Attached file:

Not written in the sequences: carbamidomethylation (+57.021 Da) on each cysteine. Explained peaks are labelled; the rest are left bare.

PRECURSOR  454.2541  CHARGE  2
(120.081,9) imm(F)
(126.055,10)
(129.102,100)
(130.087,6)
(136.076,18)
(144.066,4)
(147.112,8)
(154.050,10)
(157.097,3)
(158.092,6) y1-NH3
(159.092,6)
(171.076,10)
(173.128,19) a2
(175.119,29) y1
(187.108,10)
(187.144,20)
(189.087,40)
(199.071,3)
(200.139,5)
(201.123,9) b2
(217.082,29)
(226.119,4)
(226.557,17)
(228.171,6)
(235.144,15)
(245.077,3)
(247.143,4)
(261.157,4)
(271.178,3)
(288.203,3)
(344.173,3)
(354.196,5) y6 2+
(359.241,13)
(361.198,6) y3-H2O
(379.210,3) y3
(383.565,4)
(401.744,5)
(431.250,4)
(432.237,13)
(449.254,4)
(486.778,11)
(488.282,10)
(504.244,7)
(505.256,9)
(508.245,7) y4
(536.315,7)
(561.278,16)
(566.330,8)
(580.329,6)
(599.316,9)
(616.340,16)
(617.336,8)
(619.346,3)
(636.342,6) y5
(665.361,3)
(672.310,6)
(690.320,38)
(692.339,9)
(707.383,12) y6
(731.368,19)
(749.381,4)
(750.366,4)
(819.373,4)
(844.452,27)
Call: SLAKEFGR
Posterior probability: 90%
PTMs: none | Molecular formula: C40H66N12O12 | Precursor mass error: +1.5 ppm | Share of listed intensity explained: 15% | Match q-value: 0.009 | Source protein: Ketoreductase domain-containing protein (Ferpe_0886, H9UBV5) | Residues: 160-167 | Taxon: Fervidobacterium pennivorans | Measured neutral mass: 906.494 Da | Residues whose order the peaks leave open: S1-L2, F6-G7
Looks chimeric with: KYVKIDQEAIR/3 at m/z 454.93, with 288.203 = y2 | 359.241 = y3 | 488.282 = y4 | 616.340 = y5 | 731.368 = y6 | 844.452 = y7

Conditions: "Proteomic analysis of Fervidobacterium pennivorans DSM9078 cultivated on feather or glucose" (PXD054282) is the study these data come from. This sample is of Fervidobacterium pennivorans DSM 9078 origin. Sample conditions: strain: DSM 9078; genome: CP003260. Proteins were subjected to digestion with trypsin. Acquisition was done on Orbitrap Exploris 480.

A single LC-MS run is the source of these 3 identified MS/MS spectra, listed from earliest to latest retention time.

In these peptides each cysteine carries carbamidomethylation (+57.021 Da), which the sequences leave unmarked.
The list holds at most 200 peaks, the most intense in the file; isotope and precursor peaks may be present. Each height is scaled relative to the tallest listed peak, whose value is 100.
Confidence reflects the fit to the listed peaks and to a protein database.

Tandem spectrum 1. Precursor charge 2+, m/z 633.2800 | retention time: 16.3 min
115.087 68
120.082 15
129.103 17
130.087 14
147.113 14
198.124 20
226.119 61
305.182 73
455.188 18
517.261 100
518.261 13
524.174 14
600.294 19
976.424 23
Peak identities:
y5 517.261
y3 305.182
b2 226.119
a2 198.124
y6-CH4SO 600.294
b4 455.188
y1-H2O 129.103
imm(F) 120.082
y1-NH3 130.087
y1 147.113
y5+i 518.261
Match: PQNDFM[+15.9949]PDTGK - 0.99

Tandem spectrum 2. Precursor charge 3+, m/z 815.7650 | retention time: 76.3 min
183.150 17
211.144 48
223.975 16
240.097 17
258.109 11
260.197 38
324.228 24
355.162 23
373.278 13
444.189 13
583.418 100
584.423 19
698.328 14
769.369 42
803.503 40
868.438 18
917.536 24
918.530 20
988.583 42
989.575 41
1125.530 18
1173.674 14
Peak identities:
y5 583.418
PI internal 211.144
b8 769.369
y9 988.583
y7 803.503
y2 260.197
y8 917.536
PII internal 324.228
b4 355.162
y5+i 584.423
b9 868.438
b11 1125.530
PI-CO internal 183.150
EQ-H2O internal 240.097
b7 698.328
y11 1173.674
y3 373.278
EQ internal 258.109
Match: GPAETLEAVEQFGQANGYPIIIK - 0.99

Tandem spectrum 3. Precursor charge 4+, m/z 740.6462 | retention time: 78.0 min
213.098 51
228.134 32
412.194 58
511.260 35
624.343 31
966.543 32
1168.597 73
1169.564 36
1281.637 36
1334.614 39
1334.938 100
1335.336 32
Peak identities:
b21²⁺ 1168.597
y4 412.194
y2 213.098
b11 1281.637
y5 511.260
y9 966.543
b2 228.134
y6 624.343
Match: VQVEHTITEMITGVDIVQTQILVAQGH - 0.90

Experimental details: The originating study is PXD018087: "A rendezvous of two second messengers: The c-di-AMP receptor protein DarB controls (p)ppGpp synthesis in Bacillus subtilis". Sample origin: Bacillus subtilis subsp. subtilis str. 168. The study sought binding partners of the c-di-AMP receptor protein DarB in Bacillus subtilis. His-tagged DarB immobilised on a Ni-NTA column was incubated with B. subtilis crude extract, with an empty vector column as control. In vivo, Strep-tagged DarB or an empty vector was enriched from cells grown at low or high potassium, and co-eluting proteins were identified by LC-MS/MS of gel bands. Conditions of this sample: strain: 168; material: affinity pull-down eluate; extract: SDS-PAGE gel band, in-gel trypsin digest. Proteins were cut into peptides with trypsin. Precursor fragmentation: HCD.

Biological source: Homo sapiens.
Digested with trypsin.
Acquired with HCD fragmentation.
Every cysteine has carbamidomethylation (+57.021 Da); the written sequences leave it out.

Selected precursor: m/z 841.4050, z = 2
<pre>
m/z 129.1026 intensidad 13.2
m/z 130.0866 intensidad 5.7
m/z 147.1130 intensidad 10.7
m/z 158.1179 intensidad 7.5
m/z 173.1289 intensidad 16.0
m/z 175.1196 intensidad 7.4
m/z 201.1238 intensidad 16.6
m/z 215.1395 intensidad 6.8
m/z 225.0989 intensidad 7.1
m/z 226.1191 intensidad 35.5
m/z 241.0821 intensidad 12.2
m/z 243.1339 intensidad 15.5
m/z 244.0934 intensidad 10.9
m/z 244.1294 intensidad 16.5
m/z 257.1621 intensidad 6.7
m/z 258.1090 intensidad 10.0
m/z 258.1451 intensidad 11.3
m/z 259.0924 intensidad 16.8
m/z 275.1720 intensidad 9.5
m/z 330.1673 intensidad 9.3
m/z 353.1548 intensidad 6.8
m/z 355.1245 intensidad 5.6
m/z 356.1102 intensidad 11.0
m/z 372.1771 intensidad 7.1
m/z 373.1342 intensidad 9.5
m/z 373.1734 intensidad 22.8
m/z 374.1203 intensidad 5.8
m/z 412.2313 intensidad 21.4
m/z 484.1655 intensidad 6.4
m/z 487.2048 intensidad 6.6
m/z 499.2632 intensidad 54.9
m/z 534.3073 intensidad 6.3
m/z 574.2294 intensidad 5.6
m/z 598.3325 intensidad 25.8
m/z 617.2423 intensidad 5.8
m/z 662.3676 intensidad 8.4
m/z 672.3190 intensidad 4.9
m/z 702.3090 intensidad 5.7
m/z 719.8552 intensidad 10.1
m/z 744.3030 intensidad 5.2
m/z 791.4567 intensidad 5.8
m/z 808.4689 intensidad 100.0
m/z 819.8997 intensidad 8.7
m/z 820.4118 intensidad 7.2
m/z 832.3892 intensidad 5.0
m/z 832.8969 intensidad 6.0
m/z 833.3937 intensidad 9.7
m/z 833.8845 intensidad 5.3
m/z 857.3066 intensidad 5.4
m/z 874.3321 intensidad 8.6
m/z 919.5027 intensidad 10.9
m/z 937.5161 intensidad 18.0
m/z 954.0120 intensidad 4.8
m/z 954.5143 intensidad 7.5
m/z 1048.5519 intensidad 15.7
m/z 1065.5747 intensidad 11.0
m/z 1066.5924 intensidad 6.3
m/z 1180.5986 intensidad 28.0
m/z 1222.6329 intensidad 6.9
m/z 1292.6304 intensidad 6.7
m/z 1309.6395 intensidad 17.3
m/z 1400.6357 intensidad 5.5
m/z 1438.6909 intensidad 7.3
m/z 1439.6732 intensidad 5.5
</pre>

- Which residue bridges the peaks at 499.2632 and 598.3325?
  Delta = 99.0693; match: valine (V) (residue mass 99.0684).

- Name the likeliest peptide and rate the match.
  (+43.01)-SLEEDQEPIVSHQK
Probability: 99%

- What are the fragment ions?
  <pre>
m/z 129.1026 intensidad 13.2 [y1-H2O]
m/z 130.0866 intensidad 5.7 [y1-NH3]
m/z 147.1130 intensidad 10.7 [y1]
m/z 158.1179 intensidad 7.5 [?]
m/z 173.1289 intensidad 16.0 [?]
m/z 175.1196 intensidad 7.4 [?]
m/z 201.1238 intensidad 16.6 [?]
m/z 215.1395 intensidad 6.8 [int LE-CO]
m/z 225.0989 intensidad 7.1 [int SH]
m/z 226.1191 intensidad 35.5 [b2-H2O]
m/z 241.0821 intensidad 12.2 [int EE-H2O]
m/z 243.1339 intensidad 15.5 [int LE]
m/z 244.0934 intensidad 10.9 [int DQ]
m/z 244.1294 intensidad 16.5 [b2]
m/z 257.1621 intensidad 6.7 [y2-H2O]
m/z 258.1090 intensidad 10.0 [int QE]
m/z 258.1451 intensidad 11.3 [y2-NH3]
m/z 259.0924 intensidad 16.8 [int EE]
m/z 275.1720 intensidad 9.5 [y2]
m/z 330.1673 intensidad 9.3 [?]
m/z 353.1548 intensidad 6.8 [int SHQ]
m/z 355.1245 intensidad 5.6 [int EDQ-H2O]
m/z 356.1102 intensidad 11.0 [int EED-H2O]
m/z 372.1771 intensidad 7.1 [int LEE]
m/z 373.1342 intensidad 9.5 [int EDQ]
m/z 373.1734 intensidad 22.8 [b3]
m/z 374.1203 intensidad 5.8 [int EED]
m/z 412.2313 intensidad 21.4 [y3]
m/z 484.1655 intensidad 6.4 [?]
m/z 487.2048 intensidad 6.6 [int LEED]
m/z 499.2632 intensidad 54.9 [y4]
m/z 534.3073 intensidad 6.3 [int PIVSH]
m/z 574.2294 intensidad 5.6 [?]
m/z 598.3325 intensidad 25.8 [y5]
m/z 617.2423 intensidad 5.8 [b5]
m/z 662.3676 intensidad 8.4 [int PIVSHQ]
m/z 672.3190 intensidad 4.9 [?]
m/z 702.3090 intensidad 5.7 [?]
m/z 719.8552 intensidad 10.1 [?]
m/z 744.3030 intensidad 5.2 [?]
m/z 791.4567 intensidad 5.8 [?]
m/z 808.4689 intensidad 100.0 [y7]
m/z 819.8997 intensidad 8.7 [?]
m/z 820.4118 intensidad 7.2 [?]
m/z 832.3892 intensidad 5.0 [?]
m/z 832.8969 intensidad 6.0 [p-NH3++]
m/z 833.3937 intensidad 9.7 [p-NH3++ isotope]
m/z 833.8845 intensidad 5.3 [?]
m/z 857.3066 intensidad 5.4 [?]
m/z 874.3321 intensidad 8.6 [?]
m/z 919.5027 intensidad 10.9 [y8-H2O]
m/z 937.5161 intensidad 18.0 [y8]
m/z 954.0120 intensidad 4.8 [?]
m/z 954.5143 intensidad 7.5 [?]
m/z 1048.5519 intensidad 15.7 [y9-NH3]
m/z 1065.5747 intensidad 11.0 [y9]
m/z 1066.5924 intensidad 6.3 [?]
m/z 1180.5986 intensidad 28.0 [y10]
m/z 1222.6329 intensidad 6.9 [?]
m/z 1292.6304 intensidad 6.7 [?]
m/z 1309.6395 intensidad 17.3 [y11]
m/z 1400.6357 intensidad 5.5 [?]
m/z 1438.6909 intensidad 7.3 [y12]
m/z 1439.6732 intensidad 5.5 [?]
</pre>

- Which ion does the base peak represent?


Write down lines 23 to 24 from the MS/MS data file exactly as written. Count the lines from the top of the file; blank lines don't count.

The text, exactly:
(217.082,29)
(226.119,4)